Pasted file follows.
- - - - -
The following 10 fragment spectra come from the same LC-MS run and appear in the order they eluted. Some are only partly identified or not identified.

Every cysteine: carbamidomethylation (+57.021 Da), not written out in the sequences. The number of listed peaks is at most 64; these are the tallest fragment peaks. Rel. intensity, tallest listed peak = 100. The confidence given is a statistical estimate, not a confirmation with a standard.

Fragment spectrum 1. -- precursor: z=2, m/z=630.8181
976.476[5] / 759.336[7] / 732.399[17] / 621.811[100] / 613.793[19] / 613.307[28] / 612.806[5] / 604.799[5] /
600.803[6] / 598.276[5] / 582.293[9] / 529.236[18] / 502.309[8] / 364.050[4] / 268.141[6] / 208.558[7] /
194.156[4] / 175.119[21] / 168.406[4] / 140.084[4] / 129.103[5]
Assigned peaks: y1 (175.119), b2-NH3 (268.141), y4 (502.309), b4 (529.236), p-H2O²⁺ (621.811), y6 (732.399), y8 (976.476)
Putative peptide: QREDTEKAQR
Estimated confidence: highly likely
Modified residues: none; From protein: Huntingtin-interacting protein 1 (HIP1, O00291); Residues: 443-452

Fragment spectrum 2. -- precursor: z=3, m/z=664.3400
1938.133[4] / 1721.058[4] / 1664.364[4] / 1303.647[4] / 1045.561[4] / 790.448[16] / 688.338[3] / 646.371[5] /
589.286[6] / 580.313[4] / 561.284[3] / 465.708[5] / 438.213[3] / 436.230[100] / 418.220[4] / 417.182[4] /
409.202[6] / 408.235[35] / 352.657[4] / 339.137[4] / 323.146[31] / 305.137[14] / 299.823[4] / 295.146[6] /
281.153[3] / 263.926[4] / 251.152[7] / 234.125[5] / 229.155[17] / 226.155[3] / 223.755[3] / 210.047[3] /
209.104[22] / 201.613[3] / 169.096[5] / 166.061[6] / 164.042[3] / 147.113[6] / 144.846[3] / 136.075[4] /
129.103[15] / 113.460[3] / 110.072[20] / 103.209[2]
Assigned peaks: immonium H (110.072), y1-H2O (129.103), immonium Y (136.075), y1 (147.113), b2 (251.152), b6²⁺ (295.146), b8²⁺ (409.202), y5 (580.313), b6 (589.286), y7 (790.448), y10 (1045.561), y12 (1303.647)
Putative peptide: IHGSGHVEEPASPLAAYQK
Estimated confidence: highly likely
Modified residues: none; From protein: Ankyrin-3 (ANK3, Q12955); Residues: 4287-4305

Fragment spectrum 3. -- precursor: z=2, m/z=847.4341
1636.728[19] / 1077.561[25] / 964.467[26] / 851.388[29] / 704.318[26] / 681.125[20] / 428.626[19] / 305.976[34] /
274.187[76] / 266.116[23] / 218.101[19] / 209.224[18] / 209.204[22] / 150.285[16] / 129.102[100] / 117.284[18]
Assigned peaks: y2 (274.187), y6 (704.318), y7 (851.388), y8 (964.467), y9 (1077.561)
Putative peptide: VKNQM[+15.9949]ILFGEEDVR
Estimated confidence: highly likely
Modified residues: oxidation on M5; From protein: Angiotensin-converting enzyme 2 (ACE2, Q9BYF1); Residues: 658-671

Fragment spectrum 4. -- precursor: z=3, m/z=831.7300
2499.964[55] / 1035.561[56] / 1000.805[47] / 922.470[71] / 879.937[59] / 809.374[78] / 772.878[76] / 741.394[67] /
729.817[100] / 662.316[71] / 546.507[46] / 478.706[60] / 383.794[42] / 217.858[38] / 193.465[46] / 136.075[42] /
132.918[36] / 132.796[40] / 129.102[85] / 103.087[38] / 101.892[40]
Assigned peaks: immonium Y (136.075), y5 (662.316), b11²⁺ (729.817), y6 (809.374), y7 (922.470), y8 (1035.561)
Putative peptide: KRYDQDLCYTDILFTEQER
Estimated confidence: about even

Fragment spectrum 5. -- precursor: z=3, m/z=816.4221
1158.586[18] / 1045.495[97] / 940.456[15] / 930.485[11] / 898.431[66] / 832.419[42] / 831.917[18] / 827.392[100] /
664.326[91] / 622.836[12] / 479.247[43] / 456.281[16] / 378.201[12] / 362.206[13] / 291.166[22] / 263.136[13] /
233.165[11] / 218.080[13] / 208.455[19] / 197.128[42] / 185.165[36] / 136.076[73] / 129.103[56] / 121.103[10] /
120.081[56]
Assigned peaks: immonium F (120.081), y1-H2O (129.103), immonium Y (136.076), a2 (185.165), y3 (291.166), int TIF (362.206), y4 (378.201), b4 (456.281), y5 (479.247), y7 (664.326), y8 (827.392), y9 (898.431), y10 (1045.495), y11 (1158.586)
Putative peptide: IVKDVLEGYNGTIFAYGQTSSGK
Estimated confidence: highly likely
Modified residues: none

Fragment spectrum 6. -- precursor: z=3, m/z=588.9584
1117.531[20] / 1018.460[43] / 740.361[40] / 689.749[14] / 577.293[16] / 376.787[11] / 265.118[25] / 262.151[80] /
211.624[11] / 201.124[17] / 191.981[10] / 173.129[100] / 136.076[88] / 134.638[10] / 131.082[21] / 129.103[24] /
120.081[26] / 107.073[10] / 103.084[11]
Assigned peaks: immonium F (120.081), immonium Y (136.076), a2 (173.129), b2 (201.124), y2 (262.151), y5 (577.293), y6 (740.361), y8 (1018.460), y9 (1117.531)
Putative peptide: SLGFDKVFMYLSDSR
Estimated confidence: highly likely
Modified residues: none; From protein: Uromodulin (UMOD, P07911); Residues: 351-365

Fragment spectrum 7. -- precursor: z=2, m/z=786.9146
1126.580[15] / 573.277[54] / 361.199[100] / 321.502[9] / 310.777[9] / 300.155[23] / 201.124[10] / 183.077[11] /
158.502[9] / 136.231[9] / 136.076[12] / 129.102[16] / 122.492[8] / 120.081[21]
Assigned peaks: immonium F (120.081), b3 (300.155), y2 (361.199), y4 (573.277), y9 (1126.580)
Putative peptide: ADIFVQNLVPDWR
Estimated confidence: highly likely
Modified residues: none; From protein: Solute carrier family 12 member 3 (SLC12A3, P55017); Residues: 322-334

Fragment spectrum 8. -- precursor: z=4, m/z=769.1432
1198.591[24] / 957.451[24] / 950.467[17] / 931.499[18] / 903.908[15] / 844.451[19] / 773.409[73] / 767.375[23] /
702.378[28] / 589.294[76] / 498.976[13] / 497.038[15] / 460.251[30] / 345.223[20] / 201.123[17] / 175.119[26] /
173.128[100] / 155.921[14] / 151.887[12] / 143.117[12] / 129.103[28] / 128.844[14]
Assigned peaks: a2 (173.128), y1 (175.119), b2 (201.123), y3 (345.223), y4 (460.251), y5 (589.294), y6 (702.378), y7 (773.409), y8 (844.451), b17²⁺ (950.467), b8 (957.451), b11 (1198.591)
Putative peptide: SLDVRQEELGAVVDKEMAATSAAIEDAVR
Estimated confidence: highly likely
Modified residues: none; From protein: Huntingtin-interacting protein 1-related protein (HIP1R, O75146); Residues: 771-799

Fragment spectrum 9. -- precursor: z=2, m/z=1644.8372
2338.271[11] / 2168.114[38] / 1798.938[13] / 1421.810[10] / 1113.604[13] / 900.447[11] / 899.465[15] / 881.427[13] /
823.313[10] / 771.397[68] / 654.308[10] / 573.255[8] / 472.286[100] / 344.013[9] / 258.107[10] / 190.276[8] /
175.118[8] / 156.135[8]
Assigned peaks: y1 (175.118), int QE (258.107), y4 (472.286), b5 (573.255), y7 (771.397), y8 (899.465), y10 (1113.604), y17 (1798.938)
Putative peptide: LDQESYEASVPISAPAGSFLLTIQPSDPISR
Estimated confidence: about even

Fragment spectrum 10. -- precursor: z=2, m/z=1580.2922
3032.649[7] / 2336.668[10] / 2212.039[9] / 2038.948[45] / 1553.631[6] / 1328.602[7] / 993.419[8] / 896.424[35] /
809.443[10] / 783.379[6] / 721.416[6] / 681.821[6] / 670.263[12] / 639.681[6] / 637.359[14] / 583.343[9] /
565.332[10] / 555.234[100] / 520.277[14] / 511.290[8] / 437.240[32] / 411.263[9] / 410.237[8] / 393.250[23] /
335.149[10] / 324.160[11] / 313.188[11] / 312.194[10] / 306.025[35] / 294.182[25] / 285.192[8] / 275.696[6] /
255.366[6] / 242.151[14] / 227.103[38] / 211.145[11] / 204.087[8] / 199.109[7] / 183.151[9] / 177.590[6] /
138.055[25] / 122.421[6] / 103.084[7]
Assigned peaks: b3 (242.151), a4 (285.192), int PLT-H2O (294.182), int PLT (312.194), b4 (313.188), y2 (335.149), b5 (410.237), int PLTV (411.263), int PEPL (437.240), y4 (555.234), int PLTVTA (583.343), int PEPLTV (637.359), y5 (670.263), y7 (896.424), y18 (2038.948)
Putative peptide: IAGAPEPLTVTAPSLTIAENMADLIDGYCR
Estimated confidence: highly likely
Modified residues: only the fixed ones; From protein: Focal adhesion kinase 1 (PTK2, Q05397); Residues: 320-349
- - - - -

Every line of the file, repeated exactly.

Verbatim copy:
The following 10 fragment spectra come from the same LC-MS run and appear in the order they eluted. Some are only partly identified or not identified.

Every cysteine: carbamidomethylation (+57.021 Da), not written out in the sequences. The number of listed peaks is at most 64; these are the tallest fragment peaks. Rel. intensity, tallest listed peak = 100. The confidence given is a statistical estimate, not a confirmation with a standard.

Fragment spectrum 1. -- precursor: z=2, m/z=630.8181
976.476[5] / 759.336[7] / 732.399[17] / 621.811[100] / 613.793[19] / 613.307[28] / 612.806[5] / 604.799[5] /
600.803[6] / 598.276[5] / 582.293[9] / 529.236[18] / 502.309[8] / 364.050[4] / 268.141[6] / 208.558[7] /
194.156[4] / 175.119[21] / 168.406[4] / 140.084[4] / 129.103[5]
Assigned peaks: y1 (175.119), b2-NH3 (268.141), y4 (502.309), b4 (529.236), p-H2O²⁺ (621.811), y6 (732.399), y8 (976.476)
Putative peptide: QREDTEKAQR
Estimated confidence: highly likely
Modified residues: none; From protein: Huntingtin-interacting protein 1 (HIP1, O00291); Residues: 443-452

Fragment spectrum 2. -- precursor: z=3, m/z=664.3400
1938.133[4] / 1721.058[4] / 1664.364[4] / 1303.647[4] / 1045.561[4] / 790.448[16] / 688.338[3] / 646.371[5] /
589.286[6] / 580.313[4] / 561.284[3] / 465.708[5] / 438.213[3] / 436.230[100] / 418.220[4] / 417.182[4] /
409.202[6] / 408.235[35] / 352.657[4] / 339.137[4] / 323.146[31] / 305.137[14] / 299.823[4] / 295.146[6] /
281.153[3] / 263.926[4] / 251.152[7] / 234.125[5] / 229.155[17] / 226.155[3] / 223.755[3] / 210.047[3] /
209.104[22] / 201.613[3] / 169.096[5] / 166.061[6] / 164.042[3] / 147.113[6] / 144.846[3] / 136.075[4] /
129.103[15] / 113.460[3] / 110.072[20] / 103.209[2]
Assigned peaks: immonium H (110.072), y1-H2O (129.103), immonium Y (136.075), y1 (147.113), b2 (251.152), b6²⁺ (295.146), b8²⁺ (409.202), y5 (580.313), b6 (589.286), y7 (790.448), y10 (1045.561), y12 (1303.647)
Putative peptide: IHGSGHVEEPASPLAAYQK
Estimated confidence: highly likely
Modified residues: none; From protein: Ankyrin-3 (ANK3, Q12955); Residues: 4287-4305

Fragment spectrum 3. -- precursor: z=2, m/z=847.4341
1636.728[19] / 1077.561[25] / 964.467[26] / 851.388[29] / 704.318[26] / 681.125[20] / 428.626[19] / 305.976[34] /
274.187[76] / 266.116[23] / 218.101[19] / 209.224[18] / 209.204[22] / 150.285[16] / 129.102[100] / 117.284[18]
Assigned peaks: y2 (274.187), y6 (704.318), y7 (851.388), y8 (964.467), y9 (1077.561)
Putative peptide: VKNQM[+15.9949]ILFGEEDVR
Estimated confidence: highly likely
Modified residues: oxidation on M5; From protein: Angiotensin-converting enzyme 2 (ACE2, Q9BYF1); Residues: 658-671

Fragment spectrum 4. -- precursor: z=3, m/z=831.7300
2499.964[55] / 1035.561[56] / 1000.805[47] / 922.470[71] / 879.937[59] / 809.374[78] / 772.878[76] / 741.394[67] /
729.817[100] / 662.316[71] / 546.507[46] / 478.706[60] / 383.794[42] / 217.858[38] / 193.465[46] / 136.075[42] /
132.918[36] / 132.796[40] / 129.102[85] / 103.087[38] / 101.892[40]
Assigned peaks: immonium Y (136.075), y5 (662.316), b11²⁺ (729.817), y6 (809.374), y7 (922.470), y8 (1035.561)
Putative peptide: KRYDQDLCYTDILFTEQER
Estimated confidence: about even

Fragment spectrum 5. -- precursor: z=3, m/z=816.4221
1158.586[18] / 1045.495[97] / 940.456[15] / 930.485[11] / 898.431[66] / 832.419[42] / 831.917[18] / 827.392[100] /
664.326[91] / 622.836[12] / 479.247[43] / 456.281[16] / 378.201[12] / 362.206[13] / 291.166[22] / 263.136[13] /
233.165[11] / 218.080[13] / 208.455[19] / 197.128[42] / 185.165[36] / 136.076[73] / 129.103[56] / 121.103[10] /
120.081[56]
Assigned peaks: immonium F (120.081), y1-H2O (129.103), immonium Y (136.076), a2 (185.165), y3 (291.166), int TIF (362.206), y4 (378.201), b4 (456.281), y5 (479.247), y7 (664.326), y8 (827.392), y9 (898.431), y10 (1045.495), y11 (1158.586)
Putative peptide: IVKDVLEGYNGTIFAYGQTSSGK
Estimated confidence: highly likely
Modified residues: none

Fragment spectrum 6. -- precursor: z=3, m/z=588.9584
1117.531[20] / 1018.460[43] / 740.361[40] / 689.749[14] / 577.293[16] / 376.787[11] / 265.118[25] / 262.151[80] /
211.624[11] / 201.124[17] / 191.981[10] / 173.129[100] / 136.076[88] / 134.638[10] / 131.082[21] / 129.103[24] /
120.081[26] / 107.073[10] / 103.084[11]
Assigned peaks: immonium F (120.081), immonium Y (136.076), a2 (173.129), b2 (201.124), y2 (262.151), y5 (577.293), y6 (740.361), y8 (1018.460), y9 (1117.531)
Putative peptide: SLGFDKVFMYLSDSR
Estimated confidence: highly likely
Modified residues: none; From protein: Uromodulin (UMOD, P07911); Residues: 351-365

Fragment spectrum 7. -- precursor: z=2, m/z=786.9146
1126.580[15] / 573.277[54] / 361.199[100] / 321.502[9] / 310.777[9] / 300.155[23] / 201.124[10] / 183.077[11] /
158.502[9] / 136.231[9] / 136.076[12] / 129.102[16] / 122.492[8] / 120.081[21]
Assigned peaks: immonium F (120.081), b3 (300.155), y2 (361.199), y4 (573.277), y9 (1126.580)
Putative peptide: ADIFVQNLVPDWR
Estimated confidence: highly likely
Modified residues: none; From protein: Solute carrier family 12 member 3 (SLC12A3, P55017); Residues: 322-334

Fragment spectrum 8. -- precursor: z=4, m/z=769.1432
1198.591[24] / 957.451[24] / 950.467[17] / 931.499[18] / 903.908[15] / 844.451[19] / 773.409[73] / 767.375[23] /
702.378[28] / 589.294[76] / 498.976[13] / 497.038[15] / 460.251[30] / 345.223[20] / 201.123[17] / 175.119[26] /
173.128[100] / 155.921[14] / 151.887[12] / 143.117[12] / 129.103[28] / 128.844[14]
Assigned peaks: a2 (173.128), y1 (175.119), b2 (201.123), y3 (345.223), y4 (460.251), y5 (589.294), y6 (702.378), y7 (773.409), y8 (844.451), b17²⁺ (950.467), b8 (957.451), b11 (1198.591)
Putative peptide: SLDVRQEELGAVVDKEMAATSAAIEDAVR
Estimated confidence: highly likely
Modified residues: none; From protein: Huntingtin-interacting protein 1-related protein (HIP1R, O75146); Residues: 771-799

Fragment spectrum 9. -- precursor: z=2, m/z=1644.8372
2338.271[11] / 2168.114[38] / 1798.938[13] / 1421.810[10] / 1113.604[13] / 900.447[11] / 899.465[15] / 881.427[13] /
823.313[10] / 771.397[68] / 654.308[10] / 573.255[8] / 472.286[100] / 344.013[9] / 258.107[10] / 190.276[8] /
175.118[8] / 156.135[8]
Assigned peaks: y1 (175.118), int QE (258.107), y4 (472.286), b5 (573.255), y7 (771.397), y8 (899.465), y10 (1113.604), y17 (1798.938)
Putative peptide: LDQESYEASVPISAPAGSFLLTIQPSDPISR
Estimated confidence: about even

Fragment spectrum 10. -- precursor: z=2, m/z=1580.2922
3032.649[7] / 2336.668[10] / 2212.039[9] / 2038.948[45] / 1553.631[6] / 1328.602[7] / 993.419[8] / 896.424[35] /
809.443[10] / 783.379[6] / 721.416[6] / 681.821[6] / 670.263[12] / 639.681[6] / 637.359[14] / 583.343[9] /
565.332[10] / 555.234[100] / 520.277[14] / 511.290[8] / 437.240[32] / 411.263[9] / 410.237[8] / 393.250[23] /
335.149[10] / 324.160[11] / 313.188[11] / 312.194[10] / 306.025[35] / 294.182[25] / 285.192[8] / 275.696[6] /
255.366[6] / 242.151[14] / 227.103[38] / 211.145[11] / 204.087[8] / 199.109[7] / 183.151[9] / 177.590[6] /
138.055[25] / 122.421[6] / 103.084[7]
Assigned peaks: b3 (242.151), a4 (285.192), int PLT-H2O (294.182), int PLT (312.194), b4 (313.188), y2 (335.149), b5 (410.237), int PLTV (411.263), int PEPL (437.240), y4 (555.234), int PLTVTA (583.343), int PEPLTV (637.359), y5 (670.263), y7 (896.424), y18 (2038.948)
Putative peptide: IAGAPEPLTVTAPSLTIAENMADLIDGYCR
Estimated confidence: highly likely
Modified residues: only the fixed ones; From protein: Focal adhesion kinase 1 (PTK2, Q05397); Residues: 320-349